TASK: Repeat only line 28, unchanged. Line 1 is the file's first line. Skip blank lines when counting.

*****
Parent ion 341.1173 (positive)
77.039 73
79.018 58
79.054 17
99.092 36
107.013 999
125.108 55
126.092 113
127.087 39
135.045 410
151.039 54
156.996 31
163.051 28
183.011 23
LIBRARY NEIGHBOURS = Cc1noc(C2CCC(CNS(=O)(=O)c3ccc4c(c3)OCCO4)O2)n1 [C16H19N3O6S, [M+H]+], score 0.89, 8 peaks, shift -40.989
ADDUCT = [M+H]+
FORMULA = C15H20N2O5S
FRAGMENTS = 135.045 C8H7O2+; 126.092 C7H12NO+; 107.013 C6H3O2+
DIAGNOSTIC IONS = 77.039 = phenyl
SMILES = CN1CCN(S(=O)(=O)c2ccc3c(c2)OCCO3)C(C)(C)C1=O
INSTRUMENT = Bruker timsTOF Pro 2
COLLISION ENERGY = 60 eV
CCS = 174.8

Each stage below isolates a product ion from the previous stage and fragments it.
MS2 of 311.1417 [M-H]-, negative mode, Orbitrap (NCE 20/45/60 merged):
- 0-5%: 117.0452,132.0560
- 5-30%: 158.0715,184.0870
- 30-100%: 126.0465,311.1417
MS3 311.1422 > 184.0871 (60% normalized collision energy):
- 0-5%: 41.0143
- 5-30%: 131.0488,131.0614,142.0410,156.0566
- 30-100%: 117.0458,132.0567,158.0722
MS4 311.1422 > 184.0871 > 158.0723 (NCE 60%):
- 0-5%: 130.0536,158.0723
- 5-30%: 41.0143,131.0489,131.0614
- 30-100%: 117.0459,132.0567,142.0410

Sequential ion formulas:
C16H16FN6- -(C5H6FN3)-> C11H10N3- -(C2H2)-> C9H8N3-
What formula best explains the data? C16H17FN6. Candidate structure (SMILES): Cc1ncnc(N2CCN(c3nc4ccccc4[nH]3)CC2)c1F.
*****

- 30-100%: 126.0465,311.1417